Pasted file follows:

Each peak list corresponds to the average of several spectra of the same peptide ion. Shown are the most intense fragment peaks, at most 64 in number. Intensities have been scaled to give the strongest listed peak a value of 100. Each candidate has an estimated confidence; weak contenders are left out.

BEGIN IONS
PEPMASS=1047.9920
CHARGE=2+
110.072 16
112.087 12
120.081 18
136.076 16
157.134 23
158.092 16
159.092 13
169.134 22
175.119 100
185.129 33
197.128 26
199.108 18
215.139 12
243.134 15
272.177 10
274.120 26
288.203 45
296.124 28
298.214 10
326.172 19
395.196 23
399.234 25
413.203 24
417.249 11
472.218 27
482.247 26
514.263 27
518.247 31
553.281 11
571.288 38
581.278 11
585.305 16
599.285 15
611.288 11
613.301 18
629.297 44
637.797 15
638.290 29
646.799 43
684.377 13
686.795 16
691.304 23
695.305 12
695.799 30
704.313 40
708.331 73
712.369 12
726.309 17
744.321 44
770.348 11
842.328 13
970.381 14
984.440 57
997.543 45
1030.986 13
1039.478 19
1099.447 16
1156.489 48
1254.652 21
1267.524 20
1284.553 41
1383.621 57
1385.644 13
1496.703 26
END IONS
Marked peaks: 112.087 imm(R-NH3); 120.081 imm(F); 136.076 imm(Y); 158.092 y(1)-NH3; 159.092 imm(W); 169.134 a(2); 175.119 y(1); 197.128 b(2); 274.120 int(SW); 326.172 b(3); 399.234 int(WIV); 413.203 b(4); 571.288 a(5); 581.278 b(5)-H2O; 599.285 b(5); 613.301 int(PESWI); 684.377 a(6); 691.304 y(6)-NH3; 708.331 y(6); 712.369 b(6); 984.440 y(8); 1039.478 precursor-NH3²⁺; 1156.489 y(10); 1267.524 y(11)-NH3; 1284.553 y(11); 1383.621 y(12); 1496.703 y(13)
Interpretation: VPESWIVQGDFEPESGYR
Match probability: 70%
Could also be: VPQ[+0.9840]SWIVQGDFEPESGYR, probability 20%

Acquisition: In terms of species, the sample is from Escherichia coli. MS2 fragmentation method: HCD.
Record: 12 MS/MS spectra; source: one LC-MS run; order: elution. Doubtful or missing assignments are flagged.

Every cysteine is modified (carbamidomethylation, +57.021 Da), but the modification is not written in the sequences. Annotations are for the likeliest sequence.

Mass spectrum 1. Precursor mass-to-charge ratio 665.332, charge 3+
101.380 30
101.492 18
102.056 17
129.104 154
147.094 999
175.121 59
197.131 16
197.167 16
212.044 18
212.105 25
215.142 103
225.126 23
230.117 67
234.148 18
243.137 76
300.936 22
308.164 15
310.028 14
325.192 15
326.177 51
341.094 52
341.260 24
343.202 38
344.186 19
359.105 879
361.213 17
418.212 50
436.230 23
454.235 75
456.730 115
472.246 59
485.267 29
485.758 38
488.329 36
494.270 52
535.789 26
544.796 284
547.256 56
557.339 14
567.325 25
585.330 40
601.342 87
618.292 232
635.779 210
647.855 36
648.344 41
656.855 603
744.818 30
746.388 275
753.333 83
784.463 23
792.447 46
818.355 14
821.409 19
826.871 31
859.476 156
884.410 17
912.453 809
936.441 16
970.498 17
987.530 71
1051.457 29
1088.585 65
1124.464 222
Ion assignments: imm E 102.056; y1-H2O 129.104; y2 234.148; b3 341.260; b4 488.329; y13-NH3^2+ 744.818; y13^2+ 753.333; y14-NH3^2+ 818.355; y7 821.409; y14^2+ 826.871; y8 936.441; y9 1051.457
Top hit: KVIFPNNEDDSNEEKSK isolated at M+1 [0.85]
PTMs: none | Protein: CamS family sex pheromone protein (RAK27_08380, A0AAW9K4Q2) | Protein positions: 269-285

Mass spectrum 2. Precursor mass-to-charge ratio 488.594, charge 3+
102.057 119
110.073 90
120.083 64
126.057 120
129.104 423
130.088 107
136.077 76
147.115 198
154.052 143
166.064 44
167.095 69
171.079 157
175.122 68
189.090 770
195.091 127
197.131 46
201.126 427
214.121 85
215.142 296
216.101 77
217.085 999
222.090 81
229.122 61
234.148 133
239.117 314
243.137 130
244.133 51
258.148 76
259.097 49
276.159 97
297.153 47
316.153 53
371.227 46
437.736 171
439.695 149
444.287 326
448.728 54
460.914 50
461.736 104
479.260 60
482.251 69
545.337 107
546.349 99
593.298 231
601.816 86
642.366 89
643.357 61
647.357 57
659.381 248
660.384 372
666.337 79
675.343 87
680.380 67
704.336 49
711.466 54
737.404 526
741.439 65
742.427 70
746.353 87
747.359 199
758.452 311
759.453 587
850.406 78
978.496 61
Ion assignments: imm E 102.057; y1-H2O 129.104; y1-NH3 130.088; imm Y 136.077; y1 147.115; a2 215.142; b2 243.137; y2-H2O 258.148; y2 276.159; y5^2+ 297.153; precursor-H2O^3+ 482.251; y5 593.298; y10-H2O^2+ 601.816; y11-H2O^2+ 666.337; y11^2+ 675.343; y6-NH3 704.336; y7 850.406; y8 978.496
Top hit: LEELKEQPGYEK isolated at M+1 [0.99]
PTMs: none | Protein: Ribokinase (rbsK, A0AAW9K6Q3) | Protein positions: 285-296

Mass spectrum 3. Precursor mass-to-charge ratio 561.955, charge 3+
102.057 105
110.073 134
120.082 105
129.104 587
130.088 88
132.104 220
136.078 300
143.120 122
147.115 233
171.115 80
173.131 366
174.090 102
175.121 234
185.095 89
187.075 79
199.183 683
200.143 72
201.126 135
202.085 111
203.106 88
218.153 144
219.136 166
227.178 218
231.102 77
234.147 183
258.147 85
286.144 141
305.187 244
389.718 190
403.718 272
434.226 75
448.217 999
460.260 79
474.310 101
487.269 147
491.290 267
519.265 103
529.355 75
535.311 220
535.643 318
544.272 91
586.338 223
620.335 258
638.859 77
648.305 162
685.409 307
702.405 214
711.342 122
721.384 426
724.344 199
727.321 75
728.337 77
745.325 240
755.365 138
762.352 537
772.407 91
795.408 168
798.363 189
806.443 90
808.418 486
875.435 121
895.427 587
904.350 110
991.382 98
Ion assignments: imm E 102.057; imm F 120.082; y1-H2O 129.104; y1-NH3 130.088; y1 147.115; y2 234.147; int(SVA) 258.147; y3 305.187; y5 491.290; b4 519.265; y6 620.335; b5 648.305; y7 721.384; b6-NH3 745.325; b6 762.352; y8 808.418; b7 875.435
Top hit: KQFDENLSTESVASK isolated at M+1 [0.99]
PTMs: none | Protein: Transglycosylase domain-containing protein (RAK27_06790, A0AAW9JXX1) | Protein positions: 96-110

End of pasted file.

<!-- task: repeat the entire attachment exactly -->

Each peak list corresponds to the average of several spectra of the same peptide ion. Shown are the most intense fragment peaks, at most 64 in number. Intensities have been scaled to give the strongest listed peak a value of 100. Each candidate has an estimated confidence; weak contenders are left out.

BEGIN IONS
PEPMASS=1047.9920
CHARGE=2+
110.072 16
112.087 12
120.081 18
136.076 16
157.134 23
158.092 16
159.092 13
169.134 22
175.119 100
185.129 33
197.128 26
199.108 18
215.139 12
243.134 15
272.177 10
274.120 26
288.203 45
296.124 28
298.214 10
326.172 19
395.196 23
399.234 25
413.203 24
417.249 11
472.218 27
482.247 26
514.263 27
518.247 31
553.281 11
571.288 38
581.278 11
585.305 16
599.285 15
611.288 11
613.301 18
629.297 44
637.797 15
638.290 29
646.799 43
684.377 13
686.795 16
691.304 23
695.305 12
695.799 30
704.313 40
708.331 73
712.369 12
726.309 17
744.321 44
770.348 11
842.328 13
970.381 14
984.440 57
997.543 45
1030.986 13
1039.478 19
1099.447 16
1156.489 48
1254.652 21
1267.524 20
1284.553 41
1383.621 57
1385.644 13
1496.703 26
END IONS
Marked peaks: 112.087 imm(R-NH3); 120.081 imm(F); 136.076 imm(Y); 158.092 y(1)-NH3; 159.092 imm(W); 169.134 a(2); 175.119 y(1); 197.128 b(2); 274.120 int(SW); 326.172 b(3); 399.234 int(WIV); 413.203 b(4); 571.288 a(5); 581.278 b(5)-H2O; 599.285 b(5); 613.301 int(PESWI); 684.377 a(6); 691.304 y(6)-NH3; 708.331 y(6); 712.369 b(6); 984.440 y(8); 1039.478 precursor-NH3²⁺; 1156.489 y(10); 1267.524 y(11)-NH3; 1284.553 y(11); 1383.621 y(12); 1496.703 y(13)
Interpretation: VPESWIVQGDFEPESGYR
Match probability: 70%
Could also be: VPQ[+0.9840]SWIVQGDFEPESGYR, probability 20%

Acquisition: In terms of species, the sample is from Escherichia coli. MS2 fragmentation method: HCD.
Record: 12 MS/MS spectra; source: one LC-MS run; order: elution. Doubtful or missing assignments are flagged.

Every cysteine is modified (carbamidomethylation, +57.021 Da), but the modification is not written in the sequences. Annotations are for the likeliest sequence.

Mass spectrum 1. Precursor mass-to-charge ratio 665.332, charge 3+
101.380 30
101.492 18
102.056 17
129.104 154
147.094 999
175.121 59
197.131 16
197.167 16
212.044 18
212.105 25
215.142 103
225.126 23
230.117 67
234.148 18
243.137 76
300.936 22
308.164 15
310.028 14
325.192 15
326.177 51
341.094 52
341.260 24
343.202 38
344.186 19
359.105 879
361.213 17
418.212 50
436.230 23
454.235 75
456.730 115
472.246 59
485.267 29
485.758 38
488.329 36
494.270 52
535.789 26
544.796 284
547.256 56
557.339 14
567.325 25
585.330 40
601.342 87
618.292 232
635.779 210
647.855 36
648.344 41
656.855 603
744.818 30
746.388 275
753.333 83
784.463 23
792.447 46
818.355 14
821.409 19
826.871 31
859.476 156
884.410 17
912.453 809
936.441 16
970.498 17
987.530 71
1051.457 29
1088.585 65
1124.464 222
Ion assignments: imm E 102.056; y1-H2O 129.104; y2 234.148; b3 341.260; b4 488.329; y13-NH3^2+ 744.818; y13^2+ 753.333; y14-NH3^2+ 818.355; y7 821.409; y14^2+ 826.871; y8 936.441; y9 1051.457
Top hit: KVIFPNNEDDSNEEKSK isolated at M+1 [0.85]
PTMs: none | Protein: CamS family sex pheromone protein (RAK27_08380, A0AAW9K4Q2) | Protein positions: 269-285

Mass spectrum 2. Precursor mass-to-charge ratio 488.594, charge 3+
102.057 119
110.073 90
120.083 64
126.057 120
129.104 423
130.088 107
136.077 76
147.115 198
154.052 143
166.064 44
167.095 69
171.079 157
175.122 68
189.090 770
195.091 127
197.131 46
201.126 427
214.121 85
215.142 296
216.101 77
217.085 999
222.090 81
229.122 61
234.148 133
239.117 314
243.137 130
244.133 51
258.148 76
259.097 49
276.159 97
297.153 47
316.153 53
371.227 46
437.736 171
439.695 149
444.287 326
448.728 54
460.914 50
461.736 104
479.260 60
482.251 69
545.337 107
546.349 99
593.298 231
601.816 86
642.366 89
643.357 61
647.357 57
659.381 248
660.384 372
666.337 79
675.343 87
680.380 67
704.336 49
711.466 54
737.404 526
741.439 65
742.427 70
746.353 87
747.359 199
758.452 311
759.453 587
850.406 78
978.496 61
Ion assignments: imm E 102.057; y1-H2O 129.104; y1-NH3 130.088; imm Y 136.077; y1 147.115; a2 215.142; b2 243.137; y2-H2O 258.148; y2 276.159; y5^2+ 297.153; precursor-H2O^3+ 482.251; y5 593.298; y10-H2O^2+ 601.816; y11-H2O^2+ 666.337; y11^2+ 675.343; y6-NH3 704.336; y7 850.406; y8 978.496
Top hit: LEELKEQPGYEK isolated at M+1 [0.99]
PTMs: none | Protein: Ribokinase (rbsK, A0AAW9K6Q3) | Protein positions: 285-296

Mass spectrum 3. Precursor mass-to-charge ratio 561.955, charge 3+
102.057 105
110.073 134
120.082 105
129.104 587
130.088 88
132.104 220
136.078 300
143.120 122
147.115 233
171.115 80
173.131 366
174.090 102
175.121 234
185.095 89
187.075 79
199.183 683
200.143 72
201.126 135
202.085 111
203.106 88
218.153 144
219.136 166
227.178 218
231.102 77
234.147 183
258.147 85
286.144 141
305.187 244
389.718 190
403.718 272
434.226 75
448.217 999
460.260 79
474.310 101
487.269 147
491.290 267
519.265 103
529.355 75
535.311 220
535.643 318
544.272 91
586.338 223
620.335 258
638.859 77
648.305 162
685.409 307
702.405 214
711.342 122
721.384 426
724.344 199
727.321 75
728.337 77
745.325 240
755.365 138
762.352 537
772.407 91
795.408 168
798.363 189
806.443 90
808.418 486
875.435 121
895.427 587
904.350 110
991.382 98
Ion assignments: imm E 102.057; imm F 120.082; y1-H2O 129.104; y1-NH3 130.088; y1 147.115; y2 234.147; int(SVA) 258.147; y3 305.187; y5 491.290; b4 519.265; y6 620.335; b5 648.305; y7 721.384; b6-NH3 745.325; b6 762.352; y8 808.418; b7 875.435
Top hit: KQFDENLSTESVASK isolated at M+1 [0.99]
PTMs: none | Protein: Transglycosylase domain-containing protein (RAK27_06790, A0AAW9JXX1) | Protein positions: 96-110